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Home Brew Forums > Wine, Mead, Cider, Sake & Soda > Mead Forum > A little advice please?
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Old 11-08-2011, 04:22 PM   #11
Matrix4b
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A straight mead really doesn't foam up very much if at all. At least nothing like beer or a melomel. Forget about it for a long while...mead likes being abandoned.
-cheers
I wouldn't say that it likes being abandoned. It likes privacy and quiet to do it's best. It also encorages lazyness. Patients and lazyness are close enough together. If your impatient, brew beer or soda. Or make mixed drinks.

Don't forget that when fermentation is done, age it at least 6 months. You won't be disapointed. Better to age a year but with your first batch it is hard to wait. Beer doesn't need much aging but Mead, like wine does.

Matrix (Simple yet complicated)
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Old 11-08-2011, 07:27 PM   #12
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I wouldn't say that it likes being abandoned. It likes privacy and quiet to do it's best. It also encorages lazyness. Patients and lazyness are close enough together. If your impatient, brew beer or soda. Or make mixed drinks.

Don't forget that when fermentation is done, age it at least 6 months. You won't be disapointed. Better to age a year but with your first batch it is hard to wait. Beer doesn't need much aging but Mead, like wine does.

Matrix (Simple yet complicated)
I'm doing my best just to be patient with it, I just want my first batch to turn out really well. By the way, in your opinions where's the best place to keep the mead as the yeast works it's magic? I have a "hot cupboard" where we dry clothes and such. Would that maybe be a good idea?

These may seem like really stupid questions and I apologise for it.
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Old 11-08-2011, 08:10 PM   #13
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I'm doing my best just to be patient with it, I just want my first batch to turn out really well. By the way, in your opinions where's the best place to keep the mead as the yeast works it's magic? I have a "hot cupboard" where we dry clothes and such. Would that maybe be a good idea?
Aagh, no! Cooler is better...60-70*F (15-21*C, since I assume you're in Scotland?) or otherwise you're going to have a lot of fuesel alcohols that will give the mead a 'hot' or solvent-like character that can take forever to smooth/age out.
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Old 11-09-2011, 01:36 AM   #14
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Right, message received there :P I'll keep it out of there.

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Old 11-09-2011, 03:08 AM   #15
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I keep all of my projects in my room.. warmest up there right now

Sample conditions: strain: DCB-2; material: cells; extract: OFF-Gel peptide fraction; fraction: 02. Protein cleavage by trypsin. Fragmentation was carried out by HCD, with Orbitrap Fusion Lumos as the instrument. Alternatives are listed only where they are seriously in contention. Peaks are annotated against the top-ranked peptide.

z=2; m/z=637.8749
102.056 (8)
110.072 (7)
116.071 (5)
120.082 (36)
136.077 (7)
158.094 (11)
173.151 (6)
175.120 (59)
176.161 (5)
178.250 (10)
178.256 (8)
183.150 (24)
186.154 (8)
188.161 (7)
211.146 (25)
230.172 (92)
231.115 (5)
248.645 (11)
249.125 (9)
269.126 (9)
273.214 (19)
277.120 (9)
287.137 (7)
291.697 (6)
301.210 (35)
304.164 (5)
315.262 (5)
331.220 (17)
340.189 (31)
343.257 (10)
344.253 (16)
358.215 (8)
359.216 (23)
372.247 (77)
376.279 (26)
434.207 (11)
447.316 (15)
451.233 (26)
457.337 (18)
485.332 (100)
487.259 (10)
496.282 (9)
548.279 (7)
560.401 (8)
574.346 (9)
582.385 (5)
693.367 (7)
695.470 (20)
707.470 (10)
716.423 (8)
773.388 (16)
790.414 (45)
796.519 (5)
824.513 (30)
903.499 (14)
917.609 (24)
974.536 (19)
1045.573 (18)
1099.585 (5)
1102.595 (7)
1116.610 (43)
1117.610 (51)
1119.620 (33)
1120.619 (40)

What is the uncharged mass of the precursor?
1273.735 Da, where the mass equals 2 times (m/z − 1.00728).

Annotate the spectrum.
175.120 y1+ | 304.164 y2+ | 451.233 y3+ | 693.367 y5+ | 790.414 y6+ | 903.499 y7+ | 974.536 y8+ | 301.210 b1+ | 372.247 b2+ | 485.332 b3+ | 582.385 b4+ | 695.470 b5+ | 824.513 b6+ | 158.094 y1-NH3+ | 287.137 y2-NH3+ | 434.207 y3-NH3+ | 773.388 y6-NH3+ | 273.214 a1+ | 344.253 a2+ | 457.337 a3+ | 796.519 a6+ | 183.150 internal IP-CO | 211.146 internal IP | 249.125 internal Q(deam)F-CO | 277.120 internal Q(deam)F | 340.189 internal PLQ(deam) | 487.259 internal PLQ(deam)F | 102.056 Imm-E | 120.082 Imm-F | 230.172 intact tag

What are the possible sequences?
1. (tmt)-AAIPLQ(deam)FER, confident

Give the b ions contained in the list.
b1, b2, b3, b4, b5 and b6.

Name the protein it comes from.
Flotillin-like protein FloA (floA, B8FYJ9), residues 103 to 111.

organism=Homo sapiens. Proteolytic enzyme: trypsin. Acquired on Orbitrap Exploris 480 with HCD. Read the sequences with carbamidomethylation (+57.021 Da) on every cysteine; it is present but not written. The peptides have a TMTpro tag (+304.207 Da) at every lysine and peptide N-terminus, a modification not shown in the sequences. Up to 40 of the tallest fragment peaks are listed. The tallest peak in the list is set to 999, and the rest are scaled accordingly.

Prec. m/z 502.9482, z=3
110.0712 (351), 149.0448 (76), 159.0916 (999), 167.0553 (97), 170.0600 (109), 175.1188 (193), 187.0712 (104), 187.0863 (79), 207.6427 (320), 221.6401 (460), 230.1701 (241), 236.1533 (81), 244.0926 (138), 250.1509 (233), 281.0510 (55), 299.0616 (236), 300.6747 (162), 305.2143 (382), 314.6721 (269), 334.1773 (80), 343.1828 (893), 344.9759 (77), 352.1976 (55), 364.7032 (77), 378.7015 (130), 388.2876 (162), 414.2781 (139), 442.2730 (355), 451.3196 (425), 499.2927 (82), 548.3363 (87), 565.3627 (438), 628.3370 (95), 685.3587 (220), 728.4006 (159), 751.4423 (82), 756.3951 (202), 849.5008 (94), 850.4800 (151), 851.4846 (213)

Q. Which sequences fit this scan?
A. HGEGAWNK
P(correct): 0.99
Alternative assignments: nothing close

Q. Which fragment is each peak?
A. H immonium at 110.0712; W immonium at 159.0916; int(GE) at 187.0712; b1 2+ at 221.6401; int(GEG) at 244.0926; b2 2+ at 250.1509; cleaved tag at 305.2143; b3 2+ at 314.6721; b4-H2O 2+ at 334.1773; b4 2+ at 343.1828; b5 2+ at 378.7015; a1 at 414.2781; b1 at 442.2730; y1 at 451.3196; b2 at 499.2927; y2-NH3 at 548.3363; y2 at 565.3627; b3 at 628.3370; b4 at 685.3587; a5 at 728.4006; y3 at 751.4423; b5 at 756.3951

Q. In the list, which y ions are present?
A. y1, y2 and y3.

Oh, and keep it in the dark. I understand UV does funny things to yeast as well. I actually use a spring clip and an old towel so I don't have to hide it in my closet.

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Old 11-09-2011, 04:16 PM   #16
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I'm keeping mine in the kitchen at the moment. Also, all of the foam has really died down. I know this happens normally anyway but damn it gave me a scare at first.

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Old 11-09-2011, 06:35 PM   #17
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As far as temp is conserned, I agree that 60-70 degrees out of direct sunlight is best. But overall it depends on the yeast.

In the fall/winter I use Lavin D-47 a lot. It shouldn't go above 70 degrees F, this is because it does produce fusel alcohols, that HOT taste, or really alcoholy taste is the Fusels. Now my brew area in the fall and winter can go from 55-67. The low end doesn't bother me as when you get down to a certian point of temp the yeast settles into dormancy and settles in the bottom. A quick stir now and then in the primary fermentation is good. When it slows down let it settle and then rack. Now in the Summer, I use Lavin 71B, that has a temp tollerance of up to 83 degrees F or so. In the summer my brew area can go from 68-early 80s F. So I am better served by a yeast that can handle hotter temps. It will still produce some fusels but less so than D-47 would.

So to answer your question, No on very hot, check your yeast, cooler and dark or not in direct sun, better.

I think that you will do fine on your first batch, you are already asking the right questions and that is 1/2 of it. Instinct is another part. Another part is good guessing. But overall, Experimentation and Research are what you need that lead to Experience.

Enjoy the process, don't worry as much. Making good Mead is easy, Making Great Mead takes time, research, experimentation, and getting many judges to help you drink all the experiments and get their opinions.

Hope this helps.

Matrix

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Old 11-10-2011, 10:53 AM   #18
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Wow, thanks for the wise and kind words matrix! Glad I'm not just throwing out stupid questions here! I'm definitly interested in experimenting a little with yeast. Perhaps something with apples....We shall see next pay day!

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Old 11-11-2011, 07:52 PM   #19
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The yeast like a little heat 15-23 Deg.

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